Letters

Letters To The Editor, 30th April 2017

What makes a quote quotable? Arvind Mani, Nadi The Fiji Sun has been publishing ‘Quotable Quotes’ in Parliament for a while.  There were several in last Saturday’s (April 29) paper. 
30 Apr 2017 10:32
Letters To The Editor, 30th April 2017
Marijuana

What makes a quote quotable?

Arvind Mani,

Nadi

The Fiji Sun has been publishing ‘Quotable Quotes’ in Parliament for a while.  There were several in last Saturday’s (April 29) paper.  This is reminiscent of Quotable Quotes in the Reader’s Digest. While I really enjoy the quotes in the Reader’s Digest, the ones in the Fiji Sun are mostly mediocre and sometimes not quotable at all.

Which begs the question – what makes a quote quotable? There are several criteria for determining whether material should be included. There are two levels of quotability to consider:

Is a particular quote “quotable” enough to merit inclusion? Is the quote itself particularly witty, pithy, wise, eloquent, or poignant?

Take for example the following quote: “Everybody thinks of changing humanity but nobody thinks of changing himself.”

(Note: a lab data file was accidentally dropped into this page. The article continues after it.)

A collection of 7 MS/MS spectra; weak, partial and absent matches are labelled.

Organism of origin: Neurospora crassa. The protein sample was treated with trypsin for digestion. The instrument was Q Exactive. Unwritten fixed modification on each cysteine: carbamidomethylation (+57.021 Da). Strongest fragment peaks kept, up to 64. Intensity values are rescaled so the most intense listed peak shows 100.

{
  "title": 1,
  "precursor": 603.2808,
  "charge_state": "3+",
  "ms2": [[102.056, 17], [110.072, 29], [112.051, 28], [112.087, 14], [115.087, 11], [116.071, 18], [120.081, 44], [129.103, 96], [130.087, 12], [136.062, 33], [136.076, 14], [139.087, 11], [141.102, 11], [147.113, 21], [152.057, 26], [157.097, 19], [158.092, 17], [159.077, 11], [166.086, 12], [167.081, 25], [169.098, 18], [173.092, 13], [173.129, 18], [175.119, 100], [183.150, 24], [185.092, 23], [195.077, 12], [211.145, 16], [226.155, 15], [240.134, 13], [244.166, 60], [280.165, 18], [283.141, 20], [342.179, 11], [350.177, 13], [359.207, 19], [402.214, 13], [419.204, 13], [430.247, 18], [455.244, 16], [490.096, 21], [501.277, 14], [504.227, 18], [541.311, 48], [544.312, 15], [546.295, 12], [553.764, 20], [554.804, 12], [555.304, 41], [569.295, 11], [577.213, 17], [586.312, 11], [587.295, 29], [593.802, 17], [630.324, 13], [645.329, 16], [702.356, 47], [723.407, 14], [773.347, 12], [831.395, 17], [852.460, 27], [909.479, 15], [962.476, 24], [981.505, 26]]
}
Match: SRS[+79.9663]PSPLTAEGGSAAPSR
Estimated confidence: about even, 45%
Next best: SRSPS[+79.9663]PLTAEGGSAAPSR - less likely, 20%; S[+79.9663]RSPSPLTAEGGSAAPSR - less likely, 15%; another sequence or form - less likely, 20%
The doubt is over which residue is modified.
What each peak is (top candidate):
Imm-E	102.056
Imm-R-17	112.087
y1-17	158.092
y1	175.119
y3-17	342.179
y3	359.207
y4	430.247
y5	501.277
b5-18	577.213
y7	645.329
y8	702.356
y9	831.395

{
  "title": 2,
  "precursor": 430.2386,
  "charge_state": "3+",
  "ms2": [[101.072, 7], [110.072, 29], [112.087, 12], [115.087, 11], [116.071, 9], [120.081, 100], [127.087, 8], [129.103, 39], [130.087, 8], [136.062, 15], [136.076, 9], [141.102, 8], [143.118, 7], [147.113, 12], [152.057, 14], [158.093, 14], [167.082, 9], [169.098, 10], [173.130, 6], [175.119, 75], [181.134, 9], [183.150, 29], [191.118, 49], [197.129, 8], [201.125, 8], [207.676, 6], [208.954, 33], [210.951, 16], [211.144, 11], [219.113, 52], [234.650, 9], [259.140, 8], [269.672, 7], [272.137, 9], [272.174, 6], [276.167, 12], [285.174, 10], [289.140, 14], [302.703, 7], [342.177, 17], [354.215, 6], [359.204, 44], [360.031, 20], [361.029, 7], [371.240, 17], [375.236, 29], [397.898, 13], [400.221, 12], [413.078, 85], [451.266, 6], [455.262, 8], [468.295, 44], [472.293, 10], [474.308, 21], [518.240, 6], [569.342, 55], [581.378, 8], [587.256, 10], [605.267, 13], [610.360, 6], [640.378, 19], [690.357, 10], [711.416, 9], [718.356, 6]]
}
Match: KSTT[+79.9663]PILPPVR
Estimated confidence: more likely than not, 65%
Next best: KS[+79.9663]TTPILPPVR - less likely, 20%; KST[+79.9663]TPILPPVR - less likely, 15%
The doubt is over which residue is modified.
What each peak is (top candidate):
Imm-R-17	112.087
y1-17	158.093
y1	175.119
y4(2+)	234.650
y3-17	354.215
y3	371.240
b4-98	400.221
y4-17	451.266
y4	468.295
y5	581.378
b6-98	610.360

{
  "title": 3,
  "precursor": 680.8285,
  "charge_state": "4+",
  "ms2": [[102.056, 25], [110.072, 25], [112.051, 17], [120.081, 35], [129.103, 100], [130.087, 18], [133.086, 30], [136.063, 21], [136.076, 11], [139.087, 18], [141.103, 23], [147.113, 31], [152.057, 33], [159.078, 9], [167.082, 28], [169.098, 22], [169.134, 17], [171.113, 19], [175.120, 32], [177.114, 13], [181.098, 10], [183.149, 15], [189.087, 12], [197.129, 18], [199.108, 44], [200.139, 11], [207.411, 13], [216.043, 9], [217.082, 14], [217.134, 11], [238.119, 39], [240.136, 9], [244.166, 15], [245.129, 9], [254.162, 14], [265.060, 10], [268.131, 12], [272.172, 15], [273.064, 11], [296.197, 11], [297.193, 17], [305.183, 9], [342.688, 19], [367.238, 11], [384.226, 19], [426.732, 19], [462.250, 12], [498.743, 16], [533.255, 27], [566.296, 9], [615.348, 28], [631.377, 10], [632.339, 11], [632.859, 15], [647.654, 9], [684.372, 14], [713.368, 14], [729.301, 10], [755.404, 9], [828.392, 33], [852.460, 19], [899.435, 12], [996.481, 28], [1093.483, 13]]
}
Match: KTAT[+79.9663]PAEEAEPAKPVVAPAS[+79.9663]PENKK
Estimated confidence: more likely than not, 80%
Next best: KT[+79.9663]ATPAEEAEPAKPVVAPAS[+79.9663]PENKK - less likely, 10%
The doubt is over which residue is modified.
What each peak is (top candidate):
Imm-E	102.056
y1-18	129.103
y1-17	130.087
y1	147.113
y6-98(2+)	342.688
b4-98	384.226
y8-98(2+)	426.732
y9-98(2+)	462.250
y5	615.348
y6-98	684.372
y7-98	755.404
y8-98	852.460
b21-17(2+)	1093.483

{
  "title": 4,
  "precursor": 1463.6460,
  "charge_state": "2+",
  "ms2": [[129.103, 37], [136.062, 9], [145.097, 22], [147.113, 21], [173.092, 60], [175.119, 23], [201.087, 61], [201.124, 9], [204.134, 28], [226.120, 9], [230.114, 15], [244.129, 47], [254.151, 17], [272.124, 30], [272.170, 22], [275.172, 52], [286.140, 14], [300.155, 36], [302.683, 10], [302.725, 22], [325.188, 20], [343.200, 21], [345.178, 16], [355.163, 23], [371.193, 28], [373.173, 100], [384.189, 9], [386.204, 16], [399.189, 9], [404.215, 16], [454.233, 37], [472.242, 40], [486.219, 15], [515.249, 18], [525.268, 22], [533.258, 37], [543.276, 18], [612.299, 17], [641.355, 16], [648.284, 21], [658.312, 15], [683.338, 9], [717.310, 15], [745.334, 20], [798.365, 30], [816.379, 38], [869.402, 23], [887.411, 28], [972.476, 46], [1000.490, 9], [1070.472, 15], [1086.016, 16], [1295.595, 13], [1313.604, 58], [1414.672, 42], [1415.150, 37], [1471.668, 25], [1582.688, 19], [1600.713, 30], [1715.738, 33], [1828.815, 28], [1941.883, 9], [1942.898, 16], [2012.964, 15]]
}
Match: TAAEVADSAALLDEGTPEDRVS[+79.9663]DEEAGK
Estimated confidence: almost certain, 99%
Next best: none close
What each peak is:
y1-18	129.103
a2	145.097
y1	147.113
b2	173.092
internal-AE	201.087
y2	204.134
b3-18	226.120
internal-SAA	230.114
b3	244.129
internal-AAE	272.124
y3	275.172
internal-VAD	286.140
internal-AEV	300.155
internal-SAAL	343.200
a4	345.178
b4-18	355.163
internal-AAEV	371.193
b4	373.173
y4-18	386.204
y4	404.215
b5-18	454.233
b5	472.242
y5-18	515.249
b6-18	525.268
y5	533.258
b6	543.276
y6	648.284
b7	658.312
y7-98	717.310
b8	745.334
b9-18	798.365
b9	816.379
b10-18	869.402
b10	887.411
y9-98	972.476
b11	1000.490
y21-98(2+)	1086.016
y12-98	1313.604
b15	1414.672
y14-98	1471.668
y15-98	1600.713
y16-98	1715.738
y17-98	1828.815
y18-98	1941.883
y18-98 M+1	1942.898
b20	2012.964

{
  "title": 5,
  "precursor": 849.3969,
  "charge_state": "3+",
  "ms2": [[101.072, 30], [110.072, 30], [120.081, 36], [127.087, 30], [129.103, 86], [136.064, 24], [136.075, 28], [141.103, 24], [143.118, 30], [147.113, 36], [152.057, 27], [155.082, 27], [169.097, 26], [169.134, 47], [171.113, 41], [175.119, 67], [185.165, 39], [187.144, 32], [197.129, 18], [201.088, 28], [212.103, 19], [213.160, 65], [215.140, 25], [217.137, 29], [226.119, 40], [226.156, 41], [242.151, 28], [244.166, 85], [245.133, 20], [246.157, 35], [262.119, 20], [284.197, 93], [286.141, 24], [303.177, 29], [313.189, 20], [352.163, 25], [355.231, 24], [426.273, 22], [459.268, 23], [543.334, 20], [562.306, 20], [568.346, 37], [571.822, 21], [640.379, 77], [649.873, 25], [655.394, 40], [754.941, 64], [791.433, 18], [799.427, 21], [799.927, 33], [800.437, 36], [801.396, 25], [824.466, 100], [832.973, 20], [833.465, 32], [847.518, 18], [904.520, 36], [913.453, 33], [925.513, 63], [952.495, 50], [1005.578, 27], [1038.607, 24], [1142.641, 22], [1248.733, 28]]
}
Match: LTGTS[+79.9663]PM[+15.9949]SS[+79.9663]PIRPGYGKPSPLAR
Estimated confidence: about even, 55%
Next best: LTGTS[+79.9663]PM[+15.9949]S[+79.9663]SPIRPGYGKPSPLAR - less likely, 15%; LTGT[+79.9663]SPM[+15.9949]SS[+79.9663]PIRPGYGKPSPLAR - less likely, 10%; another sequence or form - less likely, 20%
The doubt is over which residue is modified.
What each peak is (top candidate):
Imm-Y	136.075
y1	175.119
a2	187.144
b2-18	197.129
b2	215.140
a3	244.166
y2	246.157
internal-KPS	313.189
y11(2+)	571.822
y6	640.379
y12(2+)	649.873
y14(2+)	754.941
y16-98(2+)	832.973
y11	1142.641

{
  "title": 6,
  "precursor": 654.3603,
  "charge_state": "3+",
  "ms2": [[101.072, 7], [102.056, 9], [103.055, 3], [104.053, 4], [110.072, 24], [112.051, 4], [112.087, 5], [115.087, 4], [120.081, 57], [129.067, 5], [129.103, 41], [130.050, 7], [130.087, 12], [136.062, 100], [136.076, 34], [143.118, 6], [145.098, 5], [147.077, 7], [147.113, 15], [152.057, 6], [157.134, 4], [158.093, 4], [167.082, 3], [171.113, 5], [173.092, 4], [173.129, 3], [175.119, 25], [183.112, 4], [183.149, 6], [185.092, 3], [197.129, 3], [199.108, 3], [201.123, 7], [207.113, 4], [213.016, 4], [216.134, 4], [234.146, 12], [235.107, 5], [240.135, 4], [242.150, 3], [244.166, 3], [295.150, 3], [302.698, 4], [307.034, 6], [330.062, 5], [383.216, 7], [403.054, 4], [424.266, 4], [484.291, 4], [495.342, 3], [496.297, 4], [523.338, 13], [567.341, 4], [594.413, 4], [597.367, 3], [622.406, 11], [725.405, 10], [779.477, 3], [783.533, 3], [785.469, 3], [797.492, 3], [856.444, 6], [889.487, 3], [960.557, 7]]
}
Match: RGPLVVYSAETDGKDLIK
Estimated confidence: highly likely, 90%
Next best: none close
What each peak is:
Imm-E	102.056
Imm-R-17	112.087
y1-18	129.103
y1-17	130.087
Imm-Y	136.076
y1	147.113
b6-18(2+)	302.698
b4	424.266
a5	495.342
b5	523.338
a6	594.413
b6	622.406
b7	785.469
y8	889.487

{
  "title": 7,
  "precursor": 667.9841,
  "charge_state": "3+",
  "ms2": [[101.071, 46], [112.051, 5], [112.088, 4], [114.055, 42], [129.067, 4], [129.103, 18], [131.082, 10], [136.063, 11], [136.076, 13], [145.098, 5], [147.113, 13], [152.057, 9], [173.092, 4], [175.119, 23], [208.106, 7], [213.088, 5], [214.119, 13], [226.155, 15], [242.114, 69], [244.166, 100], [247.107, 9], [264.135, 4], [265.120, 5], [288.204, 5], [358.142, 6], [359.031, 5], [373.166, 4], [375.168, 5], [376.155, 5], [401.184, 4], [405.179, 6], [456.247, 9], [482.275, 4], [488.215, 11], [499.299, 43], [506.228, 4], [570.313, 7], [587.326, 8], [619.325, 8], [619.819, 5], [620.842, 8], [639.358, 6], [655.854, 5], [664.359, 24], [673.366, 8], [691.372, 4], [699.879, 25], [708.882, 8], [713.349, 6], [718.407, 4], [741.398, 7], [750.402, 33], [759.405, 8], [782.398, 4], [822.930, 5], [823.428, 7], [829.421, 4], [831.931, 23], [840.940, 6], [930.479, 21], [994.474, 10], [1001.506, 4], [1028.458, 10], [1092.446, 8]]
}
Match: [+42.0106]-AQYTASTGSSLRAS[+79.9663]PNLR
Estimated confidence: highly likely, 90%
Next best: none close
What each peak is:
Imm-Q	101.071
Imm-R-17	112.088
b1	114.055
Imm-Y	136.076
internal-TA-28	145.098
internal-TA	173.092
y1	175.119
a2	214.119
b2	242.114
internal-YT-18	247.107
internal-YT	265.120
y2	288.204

Now that’s a quote to make you think. It is profound and oh, so true.

Or what Leo Tolstoy said: “Often we change our jobs, our friends and our spouses instead of ourselves.” Which is almost identical to the previous quote.

How about the following quote?  “A mind is like a parachute. It does not work if it is not open.” Many politicians in our Parliament can use the wisdom in this quote.

Lucille Ball said something quite quotable which men need to remember – “A man who correctly guesses a woman’s age maybe smart but he is not very bright.” Isn’t that so memorable?

Au contraire, if you look at the quotes in yesterday’s Sun, they are not witty or pithy and alas, very forgettable.

“Even my wife warned me to keep my mouth shut in Parliament” by SODELPA MP Niko Nawaikula. What is so quotable about that except maybe to show that his wife knows him quite well? Which reminds me a real quotable quote by Mark Twain: “It is better to be silent and be thought a fool than to open one’s mouth and remove all doubt.”

The other supposedly “quotable” quote in the Sun: “You are not listening and that is the problem” was said by FijiFirst MP, Ashneel Sudhakar. While that is good advice, it is hardly quotable.

Thought I must say, it is great advice for most of the parliamentarians and one I hope they will certainly heed.

The only person who ever says anything clever, witty or quotable is the Attorney-General Aiyaz Sayed-Khaiyum.

I enjoy his repartees but most times, the Opposition members are so noisy and boisterous that they do not hear it. Which actually may be a saving grace.  I suspect that if they listened, the sarcasm and wit may go over their heads.

I deliberately abstain from listening to the proceedings in our Parliament as it reminds me of a quotable quote by Shakespeare: “It is a tale told by an idiot, full of sound and fury, signifying nothing.”